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Title: Holocene History of Río Tranquilo Glacier, Monte San Lorenzo (47°S), Central Patagonia
The causes underlying Holocene glacier fluctuations remain elusive, despite decades of research efforts. Cosmogenic nuclide dating has allowed systematic study and thus improved knowledge of glacier-climate dynamics during this time frame, in part by filling in geographical gaps in both hemispheres. Here we present a new comprehensive Holocene moraine chronology from Mt. San Lorenzo (47°S) in central Patagonia, Southern Hemisphere. Twenty-four new 10 Be ages, together with three published ages, indicate that the Río Tranquilo glacier approached its Holocene maximum position sometime, or possibly on multiple occasions, between 9,860 ± 180 and 6,730 ± 130 years. This event(s) was followed by a sequence of slightly smaller advances at 5,750 ± 220, 4,290 ± 100 (?), 3,490 ± 140, 1,440 ± 60, between 670 ± 20 and 430 ± 20, and at 390 ± 10 years ago. The Tranquilo record documents centennial to millennial-scale glacier advances throughout the Holocene, and is consistent with recent glacier chronologies from central and southern Patagonia. This pattern correlates well with that of multiple moraine-building events with slightly decreasing net extent, as is observed at other sites in the Southern Hemisphere (i.e., Patagonia, New Zealand and Antarctic Peninsula) throughout the early, middle and late Holocene. This is in more » stark contrast to the typical Holocene mountain glacier pattern in the Northern Hemisphere, as documented in the European Alps, Scandinavia and Canada, where small glaciers in the early-to-mid Holocene gave way to more-extensive glacier advances during the late Holocene, culminating in the Little Ice Age expansion. We posit that this past asymmetry between the Southern and Northern hemisphere glacier patterns is due to natural forcing that has been recently overwhelmed by anthropogenic greenhouse gas driven warming, which is causing interhemispherically synchronized glacier retreat unprecedented during the Holocene. « less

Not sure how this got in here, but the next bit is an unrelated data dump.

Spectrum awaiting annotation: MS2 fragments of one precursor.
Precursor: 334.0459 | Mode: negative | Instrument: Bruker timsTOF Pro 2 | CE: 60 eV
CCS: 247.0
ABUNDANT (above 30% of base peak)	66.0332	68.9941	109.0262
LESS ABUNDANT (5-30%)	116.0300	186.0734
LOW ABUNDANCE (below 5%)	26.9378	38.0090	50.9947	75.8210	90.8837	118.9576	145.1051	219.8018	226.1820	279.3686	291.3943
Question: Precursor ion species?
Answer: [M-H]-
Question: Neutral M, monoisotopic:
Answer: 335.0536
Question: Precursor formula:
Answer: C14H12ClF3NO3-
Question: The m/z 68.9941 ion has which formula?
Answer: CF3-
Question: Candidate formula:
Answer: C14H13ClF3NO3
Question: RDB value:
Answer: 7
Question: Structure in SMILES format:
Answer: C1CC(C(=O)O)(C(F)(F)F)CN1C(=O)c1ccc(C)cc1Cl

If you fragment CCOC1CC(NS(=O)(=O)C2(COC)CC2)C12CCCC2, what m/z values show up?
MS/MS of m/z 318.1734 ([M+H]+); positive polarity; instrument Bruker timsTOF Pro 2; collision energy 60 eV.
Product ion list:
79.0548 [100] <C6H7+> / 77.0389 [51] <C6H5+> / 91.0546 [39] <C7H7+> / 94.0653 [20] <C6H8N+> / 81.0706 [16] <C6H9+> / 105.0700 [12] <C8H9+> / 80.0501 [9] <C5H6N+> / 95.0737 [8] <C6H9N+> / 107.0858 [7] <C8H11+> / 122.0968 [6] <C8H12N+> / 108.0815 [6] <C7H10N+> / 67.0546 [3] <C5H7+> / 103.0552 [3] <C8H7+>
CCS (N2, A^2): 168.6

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Frontiers in Earth Science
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National Science Foundation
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